book corner: july 2019

On the shelf for this month was a slew of books, almost all of which I enjoyed immensely. I find it really hard to get started reading novels, and usually I’m not hooked into a story until about a 1/3 of the way through. These four books managed to break that inertia quicker than I expected.

July’s reading list

  • The Dispossessed, Ursula K. Le Guin
  • Planet Factory (exoplanets and the search for a second earth), Elizabeth Tasker
  • Three Body Problem, 刘慈欣 (Cixin Liu, translated by Ken Liu)
  • Building the Commune (radical democracy in Venezuela), George Ciccariello-Maher

The Dispossessed, by Ursula K. Le Guin broke my slow start mold. It took only a few chapters of convincing before I was fully engrossed, and I’d feel comfortable in saying that the novel reshaped my understanding of anarchism, property and ownership, and helped me find a sense of hope and purpose during a rather lonely span of my summer. I listened to the unabridged Don Leslie audiobook, which I’d highly recommend.

The story details the journey of Shevek, an Anarresti temporal physicist who is working on a unified theory of time. Hailing from the anarchist moon of Anaris, he is the first person from his world to travel to Urras, a world embroiled in archist conflict (a cold war conflict between capitalist A-io and the socialist Thue). He believes that free from his society he will be able to pursue his unified theorem and give it to all the people of the known systems, but as he beings to comprehend his host’s motives, he begins to question what he knows about Anaris and what he was taught of Urras.

Planet Factory, by Elizabeth Tasker, is a popular science book that intends to explain the search for exoplanets and our understanding of their origin. I began reading this novel intending to compare it to John A. Johnson’s How Do You Find an Exoplanet, but the book diverges from Johnson’s undergraduate introduction in some big ways. Sacrificing much of Johnson’s mathematical treatment and meaty explanations of each discovery method (except, of course, direct imaging, which neither book do justice) this book takes a much more internet-science-article tact when presenting its material.

What I think is great about Tasker’s approach is it’s that example driven and evocative. She covers a lot of ground, starting with theories of planet formation before moving to the first discoveries of hot jupiters and super earths with radial velocity, and then to transits and microlensing, with a brief mention towards DI. I appreciated the handling of the planet formation and protoplanetary disk chapters, and I might recommend them to my advisor for the next round of incoming researchers, at least to supplement reading such as Chabrier et al. 2014 and Armitage 2018 in reviewing these formation theories. I also appreciated the healthy doses of skepticism when presenting potentially “habitable” worlds and I really liked her change of vocabulary from “habitable zone” to “temperate zone.” Overall I think Planet Factory is a good recommendation for a non-astronomer interested in exoplanet research.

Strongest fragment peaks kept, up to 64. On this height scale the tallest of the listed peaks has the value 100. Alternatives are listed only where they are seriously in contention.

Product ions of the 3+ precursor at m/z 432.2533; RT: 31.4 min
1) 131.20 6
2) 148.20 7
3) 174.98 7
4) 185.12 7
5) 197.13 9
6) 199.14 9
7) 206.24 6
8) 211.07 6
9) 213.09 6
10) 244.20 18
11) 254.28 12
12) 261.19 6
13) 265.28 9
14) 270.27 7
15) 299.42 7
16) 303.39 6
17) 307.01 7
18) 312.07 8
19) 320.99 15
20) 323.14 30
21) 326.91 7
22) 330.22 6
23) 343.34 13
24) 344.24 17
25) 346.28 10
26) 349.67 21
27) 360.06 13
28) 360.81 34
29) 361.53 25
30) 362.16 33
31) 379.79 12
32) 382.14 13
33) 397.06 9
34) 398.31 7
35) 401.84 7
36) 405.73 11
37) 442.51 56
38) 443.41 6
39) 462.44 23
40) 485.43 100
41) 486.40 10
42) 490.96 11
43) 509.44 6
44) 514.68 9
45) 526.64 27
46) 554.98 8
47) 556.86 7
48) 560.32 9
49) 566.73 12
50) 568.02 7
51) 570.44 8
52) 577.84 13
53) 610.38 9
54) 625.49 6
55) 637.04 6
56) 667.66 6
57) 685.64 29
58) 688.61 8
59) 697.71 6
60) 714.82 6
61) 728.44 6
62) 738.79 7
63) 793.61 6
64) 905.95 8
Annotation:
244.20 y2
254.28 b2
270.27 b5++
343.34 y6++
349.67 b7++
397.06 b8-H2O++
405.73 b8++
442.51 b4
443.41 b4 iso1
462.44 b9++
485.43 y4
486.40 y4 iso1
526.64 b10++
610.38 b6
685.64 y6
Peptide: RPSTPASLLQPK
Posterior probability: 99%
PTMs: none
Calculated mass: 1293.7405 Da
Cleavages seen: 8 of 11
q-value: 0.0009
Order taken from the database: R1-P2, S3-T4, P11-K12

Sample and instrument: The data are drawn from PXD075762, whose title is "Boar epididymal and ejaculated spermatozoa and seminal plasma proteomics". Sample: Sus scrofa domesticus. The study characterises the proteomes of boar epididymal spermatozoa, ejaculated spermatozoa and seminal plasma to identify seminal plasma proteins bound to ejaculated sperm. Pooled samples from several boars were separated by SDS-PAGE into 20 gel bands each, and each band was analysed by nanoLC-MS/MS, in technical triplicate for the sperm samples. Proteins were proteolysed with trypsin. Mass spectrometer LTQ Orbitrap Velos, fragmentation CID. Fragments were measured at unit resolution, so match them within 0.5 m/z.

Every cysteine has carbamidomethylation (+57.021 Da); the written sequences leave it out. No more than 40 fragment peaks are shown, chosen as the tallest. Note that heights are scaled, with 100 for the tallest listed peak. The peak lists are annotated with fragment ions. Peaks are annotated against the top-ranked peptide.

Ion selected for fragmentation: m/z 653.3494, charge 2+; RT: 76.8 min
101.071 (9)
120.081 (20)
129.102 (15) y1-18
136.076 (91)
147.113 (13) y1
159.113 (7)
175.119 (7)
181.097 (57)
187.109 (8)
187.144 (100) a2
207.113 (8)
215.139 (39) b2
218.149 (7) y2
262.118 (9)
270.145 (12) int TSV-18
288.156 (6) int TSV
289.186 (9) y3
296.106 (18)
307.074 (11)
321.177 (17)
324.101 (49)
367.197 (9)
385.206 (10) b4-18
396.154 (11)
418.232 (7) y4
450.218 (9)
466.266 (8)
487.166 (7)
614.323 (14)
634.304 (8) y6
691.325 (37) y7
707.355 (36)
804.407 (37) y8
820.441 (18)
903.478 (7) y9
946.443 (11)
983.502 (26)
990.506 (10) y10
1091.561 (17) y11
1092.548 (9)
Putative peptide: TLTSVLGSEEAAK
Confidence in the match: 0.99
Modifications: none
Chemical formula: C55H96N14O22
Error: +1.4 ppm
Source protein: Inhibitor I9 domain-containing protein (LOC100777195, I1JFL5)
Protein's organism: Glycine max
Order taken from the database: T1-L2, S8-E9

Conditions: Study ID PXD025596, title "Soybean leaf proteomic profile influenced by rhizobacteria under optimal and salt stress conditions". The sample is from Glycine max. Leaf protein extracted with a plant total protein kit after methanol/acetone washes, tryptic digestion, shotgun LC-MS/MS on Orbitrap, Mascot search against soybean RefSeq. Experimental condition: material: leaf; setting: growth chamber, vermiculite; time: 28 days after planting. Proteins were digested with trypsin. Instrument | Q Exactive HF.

Three Body Problem, by Cixin Liu, is one of the most popular books in China for a reason: its good. Part noir and part sci-fi epic, it blends VR, physics, and intrigue into an story that grows exponentially. It was a slow starter for me, and it took me until about Chapter 5 or 6 to really tuck in, but as the mystery begins to unravel the scope of the novel was honestly jaw dropping. The novel takes the cynical and melodramatic conflict of John Horgan’s The End of Science and humanizes it. There are some wild twists to this story, and it comes highly recommended.

George Ciccariello-Maher’s Building the Commune is one of Verso Books’ Jacobin Series, “short interrogations of politics, economics, and culture from a socialist perspective.” Ciccariello-Maher explores the history of the Venezuelan commune, its effects on Hugo Chavez, reactionary counter-revolutionaries, and its current place in Venezuelan life. This was a really great contextualization of Venezuelan history from the ground-up, as well as presenting some really engaging ideas about the role of collective organizing and production in local communities. I’d highly recommend this book to people looking for more context on current events in Venezuela and to those who are skeptical of socialism and its role in the governance of Venezuela.

Here we come to our book-end; I hope these recommendations have piqued your interest, and I hope you’ll let me know what you read during July. I have a few books on my mind for August, which I’ll leave in a list below. Until next month, happy reading!

August reading list

  • The Dark Forest (Three Body Trilogy #2), 刘慈欣 (Cixin Liu, translated by Joel Martinsen)
  • Cuba on the Verge, edited by Leila Guerriero
  • Nova, by Samuel Delaney
  • The Divide, by Jason Hickel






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